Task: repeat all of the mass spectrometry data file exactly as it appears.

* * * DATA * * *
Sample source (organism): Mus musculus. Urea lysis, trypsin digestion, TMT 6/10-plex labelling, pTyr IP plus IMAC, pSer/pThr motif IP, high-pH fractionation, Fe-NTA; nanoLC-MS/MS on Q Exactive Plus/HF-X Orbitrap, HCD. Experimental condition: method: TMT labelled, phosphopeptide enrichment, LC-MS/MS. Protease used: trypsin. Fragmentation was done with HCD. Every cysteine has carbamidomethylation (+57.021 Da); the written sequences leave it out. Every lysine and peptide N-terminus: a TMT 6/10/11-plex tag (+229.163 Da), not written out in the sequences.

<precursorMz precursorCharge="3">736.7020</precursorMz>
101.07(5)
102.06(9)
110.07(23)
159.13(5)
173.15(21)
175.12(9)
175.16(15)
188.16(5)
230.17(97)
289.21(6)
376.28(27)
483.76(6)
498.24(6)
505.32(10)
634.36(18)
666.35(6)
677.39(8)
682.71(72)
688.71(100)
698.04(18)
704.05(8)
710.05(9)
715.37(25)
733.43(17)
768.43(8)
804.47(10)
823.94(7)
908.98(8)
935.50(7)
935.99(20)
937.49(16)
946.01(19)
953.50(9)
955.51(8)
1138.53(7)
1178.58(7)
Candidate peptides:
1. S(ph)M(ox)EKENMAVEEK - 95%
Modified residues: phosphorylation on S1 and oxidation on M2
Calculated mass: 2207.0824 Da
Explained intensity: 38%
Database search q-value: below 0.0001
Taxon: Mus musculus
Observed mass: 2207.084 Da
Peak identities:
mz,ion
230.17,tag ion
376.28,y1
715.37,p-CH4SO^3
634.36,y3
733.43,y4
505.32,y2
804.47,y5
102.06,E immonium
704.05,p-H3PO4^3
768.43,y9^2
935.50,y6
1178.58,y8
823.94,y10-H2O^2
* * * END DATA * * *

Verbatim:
Sample source (organism): Mus musculus. Urea lysis, trypsin digestion, TMT 6/10-plex labelling, pTyr IP plus IMAC, pSer/pThr motif IP, high-pH fractionation, Fe-NTA; nanoLC-MS/MS on Q Exactive Plus/HF-X Orbitrap, HCD. Experimental condition: method: TMT labelled, phosphopeptide enrichment, LC-MS/MS. Protease used: trypsin. Fragmentation was done with HCD. Every cysteine has carbamidomethylation (+57.021 Da); the written sequences leave it out. Every lysine and peptide N-terminus: a TMT 6/10/11-plex tag (+229.163 Da), not written out in the sequences.

<precursorMz precursorCharge="3">736.7020</precursorMz>
101.07(5)
102.06(9)
110.07(23)
159.13(5)
173.15(21)
175.12(9)
175.16(15)
188.16(5)
230.17(97)
289.21(6)
376.28(27)
483.76(6)
498.24(6)
505.32(10)
634.36(18)
666.35(6)
677.39(8)
682.71(72)
688.71(100)
698.04(18)
704.05(8)
710.05(9)
715.37(25)
733.43(17)
768.43(8)
804.47(10)
823.94(7)
908.98(8)
935.50(7)
935.99(20)
937.49(16)
946.01(19)
953.50(9)
955.51(8)
1138.53(7)
1178.58(7)
Candidate peptides:
1. S(ph)M(ox)EKENMAVEEK - 95%
Modified residues: phosphorylation on S1 and oxidation on M2
Calculated mass: 2207.0824 Da
Explained intensity: 38%
Database search q-value: below 0.0001
Taxon: Mus musculus
Observed mass: 2207.084 Da
Peak identities:
mz,ion
230.17,tag ion
376.28,y1
715.37,p-CH4SO^3
634.36,y3
733.43,y4
505.32,y2
804.47,y5
102.06,E immonium
704.05,p-H3PO4^3
768.43,y9^2
935.50,y6
1178.58,y8
823.94,y10-H2O^2